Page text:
Legal Considerations


State & Local Business Licensing Requirements

Certain state permits and licenses may be needed to operate a tattoo parlor. Learn more about licensing requirements in your state by visiting SBA’s reference to state licenses and permits.

Most businesses are required to collect sales tax on the goods or services they provide. To learn more about how sales tax will affect your business, check out our informative guide, Sales Tax for Small Businesses.

Tattoo shops are regulated by the health department of their state. State specific information can be found here: Wikipedia - Legal status of tattooing in the United States

In addition, certain local licensing or regulatory requirements may apply. For more information about local licenses and permits:

Release of Liability

Before tattooing, it is advisable to provide clients with informed consent agreements to decrease legal liability and encourage transparency. An example of a consent agreement can be found here: Waiver, release and consent to tattoo

Copyright Registration

Certain tattoo shops and tattoo artists may wish to register the copyright for specific designs. This involves registering with the US copyright office for a small fee.

Certificate of Occupancy

Businesses operating out of a physical location typically require a Certificate of Occupancy (CO). A CO confirms that all building codes, zoning laws and government regulations have been met.

  • If you plan to lease a location:
    • It is generally the landlord’s responsibility to obtain a CO.
    • Before leasing, confirm that your landlord has or can obtain a valid CO that is applicable to a tattoo parlor business.
    • After a major renovation, a new CO often needs to be issued. If your place of business will be renovated before opening, it is recommended to include language in your lease agreement stating that lease payments will not commence until a valid CO is issued. .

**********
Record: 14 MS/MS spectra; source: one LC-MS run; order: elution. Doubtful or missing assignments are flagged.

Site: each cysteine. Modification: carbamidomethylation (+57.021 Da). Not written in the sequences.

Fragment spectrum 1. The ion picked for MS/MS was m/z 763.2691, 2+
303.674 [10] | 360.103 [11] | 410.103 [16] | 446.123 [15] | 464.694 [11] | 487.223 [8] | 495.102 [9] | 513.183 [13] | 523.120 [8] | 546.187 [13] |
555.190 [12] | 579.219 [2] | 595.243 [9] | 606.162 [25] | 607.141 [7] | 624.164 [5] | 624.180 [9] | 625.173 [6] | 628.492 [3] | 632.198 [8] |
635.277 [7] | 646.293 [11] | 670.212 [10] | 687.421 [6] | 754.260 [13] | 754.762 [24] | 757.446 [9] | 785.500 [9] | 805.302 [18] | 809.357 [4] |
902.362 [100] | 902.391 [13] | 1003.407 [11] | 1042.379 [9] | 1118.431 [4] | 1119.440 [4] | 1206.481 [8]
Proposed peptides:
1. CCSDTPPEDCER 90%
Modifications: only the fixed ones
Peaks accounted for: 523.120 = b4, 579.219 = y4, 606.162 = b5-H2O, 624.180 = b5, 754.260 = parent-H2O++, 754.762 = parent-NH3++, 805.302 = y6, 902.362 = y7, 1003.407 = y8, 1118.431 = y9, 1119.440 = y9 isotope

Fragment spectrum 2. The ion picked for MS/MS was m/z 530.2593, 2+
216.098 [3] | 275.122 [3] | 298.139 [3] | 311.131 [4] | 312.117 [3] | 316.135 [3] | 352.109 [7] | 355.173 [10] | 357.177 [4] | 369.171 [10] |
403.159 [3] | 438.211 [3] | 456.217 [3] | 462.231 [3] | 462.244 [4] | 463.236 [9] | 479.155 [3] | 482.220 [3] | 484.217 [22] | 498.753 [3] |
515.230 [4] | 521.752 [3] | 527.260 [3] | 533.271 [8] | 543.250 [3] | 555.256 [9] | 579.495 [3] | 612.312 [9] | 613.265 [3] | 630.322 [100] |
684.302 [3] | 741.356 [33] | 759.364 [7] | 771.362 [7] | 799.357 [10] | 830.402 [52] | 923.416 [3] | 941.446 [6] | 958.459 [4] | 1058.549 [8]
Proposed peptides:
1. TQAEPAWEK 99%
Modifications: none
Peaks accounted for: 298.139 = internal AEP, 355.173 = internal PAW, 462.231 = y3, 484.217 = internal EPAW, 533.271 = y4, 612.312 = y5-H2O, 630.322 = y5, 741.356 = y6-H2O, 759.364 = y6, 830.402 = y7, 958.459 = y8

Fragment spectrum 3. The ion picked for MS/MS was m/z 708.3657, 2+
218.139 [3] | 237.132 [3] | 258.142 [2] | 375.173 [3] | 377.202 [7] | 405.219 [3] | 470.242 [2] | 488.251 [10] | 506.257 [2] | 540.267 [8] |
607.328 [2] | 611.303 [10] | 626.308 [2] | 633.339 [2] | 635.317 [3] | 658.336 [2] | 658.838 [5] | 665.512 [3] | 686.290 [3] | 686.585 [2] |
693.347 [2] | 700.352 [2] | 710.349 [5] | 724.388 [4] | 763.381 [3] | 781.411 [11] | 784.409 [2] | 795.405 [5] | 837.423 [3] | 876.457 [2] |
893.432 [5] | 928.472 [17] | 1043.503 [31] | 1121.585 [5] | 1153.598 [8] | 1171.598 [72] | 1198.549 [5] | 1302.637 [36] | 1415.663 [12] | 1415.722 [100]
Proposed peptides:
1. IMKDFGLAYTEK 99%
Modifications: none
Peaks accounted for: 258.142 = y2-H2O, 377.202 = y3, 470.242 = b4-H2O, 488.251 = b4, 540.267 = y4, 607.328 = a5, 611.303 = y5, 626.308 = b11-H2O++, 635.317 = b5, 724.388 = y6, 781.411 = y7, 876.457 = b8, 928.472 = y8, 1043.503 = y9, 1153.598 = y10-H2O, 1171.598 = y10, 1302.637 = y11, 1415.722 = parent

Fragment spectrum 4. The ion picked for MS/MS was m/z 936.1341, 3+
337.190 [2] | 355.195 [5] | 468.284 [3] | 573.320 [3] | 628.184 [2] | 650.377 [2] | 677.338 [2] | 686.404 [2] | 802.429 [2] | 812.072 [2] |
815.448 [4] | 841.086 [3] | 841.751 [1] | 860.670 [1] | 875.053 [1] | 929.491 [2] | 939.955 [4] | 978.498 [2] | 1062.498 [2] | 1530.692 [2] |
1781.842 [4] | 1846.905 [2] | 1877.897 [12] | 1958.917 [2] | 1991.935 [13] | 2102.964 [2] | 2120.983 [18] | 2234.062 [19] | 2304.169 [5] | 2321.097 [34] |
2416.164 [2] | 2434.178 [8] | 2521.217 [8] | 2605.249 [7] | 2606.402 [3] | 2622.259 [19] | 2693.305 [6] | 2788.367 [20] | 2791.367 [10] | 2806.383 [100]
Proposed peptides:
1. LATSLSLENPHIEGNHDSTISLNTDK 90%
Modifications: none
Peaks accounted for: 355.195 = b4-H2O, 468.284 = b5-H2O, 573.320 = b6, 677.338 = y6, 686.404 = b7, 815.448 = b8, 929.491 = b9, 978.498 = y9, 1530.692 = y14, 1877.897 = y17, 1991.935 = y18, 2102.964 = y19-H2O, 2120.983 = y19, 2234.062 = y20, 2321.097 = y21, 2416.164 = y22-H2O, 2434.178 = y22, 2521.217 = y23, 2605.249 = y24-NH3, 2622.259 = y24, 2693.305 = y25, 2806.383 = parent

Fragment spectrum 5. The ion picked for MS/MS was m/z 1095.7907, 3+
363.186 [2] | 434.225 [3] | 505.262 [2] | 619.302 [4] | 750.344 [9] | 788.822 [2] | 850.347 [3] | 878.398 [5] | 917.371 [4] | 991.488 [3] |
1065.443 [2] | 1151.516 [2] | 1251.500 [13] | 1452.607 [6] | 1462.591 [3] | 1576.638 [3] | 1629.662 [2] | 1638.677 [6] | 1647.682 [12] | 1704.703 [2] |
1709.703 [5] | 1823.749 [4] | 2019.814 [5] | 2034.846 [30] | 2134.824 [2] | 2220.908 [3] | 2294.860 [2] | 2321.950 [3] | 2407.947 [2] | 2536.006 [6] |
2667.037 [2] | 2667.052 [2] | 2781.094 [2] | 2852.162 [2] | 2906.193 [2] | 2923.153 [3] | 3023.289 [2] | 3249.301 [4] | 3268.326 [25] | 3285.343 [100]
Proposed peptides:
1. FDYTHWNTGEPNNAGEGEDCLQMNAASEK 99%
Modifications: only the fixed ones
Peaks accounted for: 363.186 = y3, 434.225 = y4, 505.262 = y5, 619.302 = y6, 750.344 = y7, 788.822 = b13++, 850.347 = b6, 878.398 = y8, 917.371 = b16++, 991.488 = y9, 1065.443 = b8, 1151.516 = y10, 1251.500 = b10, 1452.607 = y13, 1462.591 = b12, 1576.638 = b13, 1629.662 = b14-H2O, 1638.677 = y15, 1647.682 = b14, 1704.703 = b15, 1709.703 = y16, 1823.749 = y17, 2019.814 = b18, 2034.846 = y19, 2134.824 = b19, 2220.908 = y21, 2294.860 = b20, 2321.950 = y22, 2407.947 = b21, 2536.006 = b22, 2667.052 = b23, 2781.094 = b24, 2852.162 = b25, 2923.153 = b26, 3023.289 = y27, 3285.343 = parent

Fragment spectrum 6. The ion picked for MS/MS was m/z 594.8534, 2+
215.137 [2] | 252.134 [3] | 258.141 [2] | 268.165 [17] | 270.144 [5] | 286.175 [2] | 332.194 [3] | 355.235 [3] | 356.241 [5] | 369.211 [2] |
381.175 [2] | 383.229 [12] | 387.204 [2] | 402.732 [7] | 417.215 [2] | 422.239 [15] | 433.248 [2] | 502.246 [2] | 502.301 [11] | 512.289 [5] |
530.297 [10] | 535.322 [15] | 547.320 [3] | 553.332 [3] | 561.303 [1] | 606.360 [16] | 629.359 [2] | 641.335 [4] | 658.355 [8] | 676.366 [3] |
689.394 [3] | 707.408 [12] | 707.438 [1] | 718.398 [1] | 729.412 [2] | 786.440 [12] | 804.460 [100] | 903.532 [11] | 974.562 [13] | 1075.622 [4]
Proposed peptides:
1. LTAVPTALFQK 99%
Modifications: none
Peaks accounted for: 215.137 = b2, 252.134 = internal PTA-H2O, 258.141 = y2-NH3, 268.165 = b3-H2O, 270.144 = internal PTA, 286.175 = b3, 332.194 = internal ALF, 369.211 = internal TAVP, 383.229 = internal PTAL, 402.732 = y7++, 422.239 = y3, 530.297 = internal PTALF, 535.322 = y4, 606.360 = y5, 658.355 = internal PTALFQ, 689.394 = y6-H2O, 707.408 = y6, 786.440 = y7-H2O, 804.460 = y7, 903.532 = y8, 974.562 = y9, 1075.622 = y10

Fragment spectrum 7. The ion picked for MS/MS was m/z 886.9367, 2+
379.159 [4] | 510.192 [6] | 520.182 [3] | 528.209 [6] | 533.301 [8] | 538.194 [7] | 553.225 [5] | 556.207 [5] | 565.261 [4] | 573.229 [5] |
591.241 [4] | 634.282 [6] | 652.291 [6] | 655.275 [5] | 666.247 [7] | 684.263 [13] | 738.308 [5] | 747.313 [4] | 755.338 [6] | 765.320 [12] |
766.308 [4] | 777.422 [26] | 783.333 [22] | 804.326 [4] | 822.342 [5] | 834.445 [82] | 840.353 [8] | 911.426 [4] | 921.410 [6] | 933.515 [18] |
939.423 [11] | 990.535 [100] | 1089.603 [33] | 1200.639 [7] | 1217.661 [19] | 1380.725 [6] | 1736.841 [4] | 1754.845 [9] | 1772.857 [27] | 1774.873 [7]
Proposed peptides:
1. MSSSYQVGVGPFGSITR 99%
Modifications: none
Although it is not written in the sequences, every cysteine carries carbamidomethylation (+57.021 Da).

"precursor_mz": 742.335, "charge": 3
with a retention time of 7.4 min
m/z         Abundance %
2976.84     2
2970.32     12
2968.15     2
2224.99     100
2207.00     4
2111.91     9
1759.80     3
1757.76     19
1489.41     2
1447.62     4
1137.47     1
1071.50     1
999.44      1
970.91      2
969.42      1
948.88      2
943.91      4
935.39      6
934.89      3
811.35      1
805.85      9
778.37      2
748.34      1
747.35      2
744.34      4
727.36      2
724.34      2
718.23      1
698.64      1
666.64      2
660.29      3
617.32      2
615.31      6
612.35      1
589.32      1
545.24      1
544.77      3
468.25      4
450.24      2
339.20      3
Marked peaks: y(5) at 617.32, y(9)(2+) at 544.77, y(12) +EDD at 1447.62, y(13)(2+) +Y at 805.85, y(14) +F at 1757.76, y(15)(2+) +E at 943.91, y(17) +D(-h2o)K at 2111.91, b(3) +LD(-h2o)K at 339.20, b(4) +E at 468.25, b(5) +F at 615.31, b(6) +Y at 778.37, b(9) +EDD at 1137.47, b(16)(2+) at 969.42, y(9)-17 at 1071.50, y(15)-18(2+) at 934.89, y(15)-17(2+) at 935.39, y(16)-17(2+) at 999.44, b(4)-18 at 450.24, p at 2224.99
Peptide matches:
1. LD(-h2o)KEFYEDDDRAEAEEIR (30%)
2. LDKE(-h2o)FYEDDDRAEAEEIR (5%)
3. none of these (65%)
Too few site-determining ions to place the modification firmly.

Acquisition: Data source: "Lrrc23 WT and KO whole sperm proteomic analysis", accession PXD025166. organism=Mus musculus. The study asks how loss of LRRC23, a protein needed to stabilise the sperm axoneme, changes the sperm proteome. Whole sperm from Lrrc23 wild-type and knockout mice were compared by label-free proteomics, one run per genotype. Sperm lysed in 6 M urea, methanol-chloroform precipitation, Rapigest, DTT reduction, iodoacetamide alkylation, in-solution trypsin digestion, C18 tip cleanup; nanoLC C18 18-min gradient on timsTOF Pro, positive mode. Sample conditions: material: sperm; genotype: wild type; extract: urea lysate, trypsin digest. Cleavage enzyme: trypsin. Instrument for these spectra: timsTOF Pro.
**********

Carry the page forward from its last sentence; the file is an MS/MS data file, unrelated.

• If you plan to purchase or build a location:
    • You will be responsible for obtaining a valid CO from a local government authority.
    • Review all building codes and zoning requirements for your business’ location to ensure your tattoo business will be in compliance and able to obtain a CO.

Reduce Personal Liability

Structuring your business as a limited liability company (LLC) ensures your personal assets are protected in the event your business is sued.

What is an LLC?

Form an LLC in 5 easy steps

Earning Potential


How much can you charge customers?

Customers are typically charged an hourly rate, although some projects are inked for a flat fee. Hourly rates range anywhere from $80-$350. The longer you’ve been in business and the more of a name you make for yourself, the more you can charge.

What are the ongoing expenses for a tattoo parlor?

Aside from the standard overhead expenses incurred from running a storefront, your only ongoing expenses are marketing and supplies. You’ll go through a lot of gloves, ink, and cleaning supplies on a daily basis. When first starting out, artists report spending an estimated $600-$1,000 per year on supplies.

How much profit can a tattoo parlor make?

Successful tattoo artists have reported making less than $15,000 their first year. However, as you make a name for yourself and your shop, the potential is there to make well over $100,000 annually.

How can you make your business more profitable?

Many tattoo shops expand their goods and services to more than just tattooing. To make your business more profitable you could:

  • Offer piercings
  • Sell jewelry for piercings
  • Sell local art
  • Carry an inventory of aftercare products
  • Work out of your home (if this option is legal in your state)
  • Many parlors host special events for Breast Cancer Awareness month. Both parties win: breast cancer survivors can get a custom piece to cover their scars, and you gain exposure to a whole new set of clientele you might not otherwise have met.

Next Steps